The Voice of the Wildcats

The Paw Print

The Voice of the Wildcats

The Paw Print

The Voice of the Wildcats

The Paw Print

Avian Flu wreaks havoc on bird populations, causing price increases and overall concern

Sanjay Baid/EPA
Dead waterfowl pile up in the back of a truck in Pong Reservoir, India, as wildlife workers gather birds supposedly dead of H5N1, or Avian Flu.

Avian Flu is ravaging bird populations across the world, and it stems from its ability to rapidly spread and induce numerous formidable symptoms, including death. Highly pathogenic avian influenza (HPAI) caused in 2021-2022 is what the European Food Safety Authority is calling “the largest epidemic so far observed in Europe.” In the United States, there have been approximately 58 million detections of the HPAI virus, and that’s just since January 2022. So, what does this mean and how disquieted should we be? 

What is Avian Flu?

Avian influenza, also known as H5N1, avian flu, or bird flu, has been present for at least a century (“fowl plague” was the name given to it in the late 19th century after its detection in Italy and other European countries) and is not a new disease. 

Like with other diseases, there are different variants or strains that fluctuate in infectiousness and severity. For avian flu, there are two main categories – low pathogenicity avian influenza A viruses (LPAI) and highly pathogenic avian influenza A viruses (HPAI). These different variants are classified by the “molecular characteristics of a virus and the virus’s ability to cause disease and mortality to chickens,” according to the Centers for Disease Control and Prevention (CDC).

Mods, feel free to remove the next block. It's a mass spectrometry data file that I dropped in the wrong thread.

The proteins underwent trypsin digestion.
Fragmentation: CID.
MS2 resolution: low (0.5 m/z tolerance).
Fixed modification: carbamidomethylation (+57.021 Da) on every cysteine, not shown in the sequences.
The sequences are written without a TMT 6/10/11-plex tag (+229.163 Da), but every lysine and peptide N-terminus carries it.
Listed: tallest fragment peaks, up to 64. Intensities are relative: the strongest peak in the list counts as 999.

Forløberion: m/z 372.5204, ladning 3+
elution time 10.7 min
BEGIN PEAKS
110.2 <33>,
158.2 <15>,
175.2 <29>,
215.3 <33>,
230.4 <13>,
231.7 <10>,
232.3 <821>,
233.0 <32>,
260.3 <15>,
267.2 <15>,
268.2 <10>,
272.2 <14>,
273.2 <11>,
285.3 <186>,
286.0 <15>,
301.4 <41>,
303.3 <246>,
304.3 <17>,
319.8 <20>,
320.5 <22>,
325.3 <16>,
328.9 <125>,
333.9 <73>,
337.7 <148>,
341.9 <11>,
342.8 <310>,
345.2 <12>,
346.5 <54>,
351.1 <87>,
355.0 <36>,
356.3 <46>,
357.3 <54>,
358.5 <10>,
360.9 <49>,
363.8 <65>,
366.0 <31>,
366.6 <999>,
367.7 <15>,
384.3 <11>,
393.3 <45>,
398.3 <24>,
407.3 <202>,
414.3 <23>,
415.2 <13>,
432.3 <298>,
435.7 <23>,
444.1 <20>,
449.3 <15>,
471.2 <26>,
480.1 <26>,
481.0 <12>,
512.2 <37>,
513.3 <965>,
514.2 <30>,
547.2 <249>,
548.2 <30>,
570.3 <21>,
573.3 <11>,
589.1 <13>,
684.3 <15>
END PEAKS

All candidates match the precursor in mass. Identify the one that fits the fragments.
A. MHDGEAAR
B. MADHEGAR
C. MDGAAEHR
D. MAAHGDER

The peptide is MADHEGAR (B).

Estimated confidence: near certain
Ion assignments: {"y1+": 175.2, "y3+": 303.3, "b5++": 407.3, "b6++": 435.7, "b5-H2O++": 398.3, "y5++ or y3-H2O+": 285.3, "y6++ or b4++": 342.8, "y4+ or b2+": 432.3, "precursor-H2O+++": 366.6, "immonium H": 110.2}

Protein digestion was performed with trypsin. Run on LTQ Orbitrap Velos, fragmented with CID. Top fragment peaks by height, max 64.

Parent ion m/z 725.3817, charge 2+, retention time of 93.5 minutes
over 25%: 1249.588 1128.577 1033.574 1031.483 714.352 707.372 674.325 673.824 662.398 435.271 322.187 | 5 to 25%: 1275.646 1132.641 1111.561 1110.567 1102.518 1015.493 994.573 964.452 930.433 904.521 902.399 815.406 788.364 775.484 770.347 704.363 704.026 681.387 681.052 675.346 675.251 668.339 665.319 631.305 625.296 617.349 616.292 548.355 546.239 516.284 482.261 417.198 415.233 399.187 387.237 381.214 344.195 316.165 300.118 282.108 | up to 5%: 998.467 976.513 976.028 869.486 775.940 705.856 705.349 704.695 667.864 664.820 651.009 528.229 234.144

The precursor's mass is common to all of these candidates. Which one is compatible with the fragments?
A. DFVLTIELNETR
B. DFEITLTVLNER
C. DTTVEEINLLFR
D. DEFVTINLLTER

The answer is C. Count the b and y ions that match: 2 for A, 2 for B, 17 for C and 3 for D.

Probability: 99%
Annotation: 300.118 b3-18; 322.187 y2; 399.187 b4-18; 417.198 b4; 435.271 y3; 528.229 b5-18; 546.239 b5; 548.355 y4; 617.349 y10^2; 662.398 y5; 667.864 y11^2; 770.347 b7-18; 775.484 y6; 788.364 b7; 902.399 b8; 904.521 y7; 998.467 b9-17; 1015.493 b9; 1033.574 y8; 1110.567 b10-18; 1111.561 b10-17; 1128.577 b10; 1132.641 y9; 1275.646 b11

“What we know about flu strains is that they’re constantly changing,” epidemiologist and environmental microbiologist at Johns Hopkins University Meghan Frost Davis said. “Influenzas has the potential to become epidemics or pandemics.”

It is able to spread both directly and indirectly, through physical contact with birds or when birds come in contact with contaminated surfaces or materials, including manure, crates, or other farming materials and equipment.

How is Avian Flu affecting the world right now?

Avian Flu’s decimation of numerous poultry populations around the world has meant that prices have increased for poultry-related products, in particular eggs. 

“A couple of years ago, in Humboldt, you used to be able to get a carton of eggs for four-fifty, five bucks,” former Woodside student and current Cal Poly Humboldt freshman Cedrik Von Briel said. “Now, I went the other day, it was around seven bucks or seven-five bucks.”

Located near the bike shed, Woodside High School has several chickens which the Green Academy frequently visits. (Conrad Berke)

According to the United States Bureau of Labor, eggs have increased in price by 55.4 percent from February 2022 – February 2023, one of the greatest unadjusted percent changes compared to other items. 

Due to the close-packed conditions in many poultry living spaces, the avian flu is particularly transmissible, infecting huge flocks quickly. In most cases, “culling” or euthanization of chickens, ducks, gooses, or other poultry is carried out. 

“The main strategy for bird flu is if you detect one [infected] bird in your chicken flock, the sad part is you have to kill them all,” Von Briel said.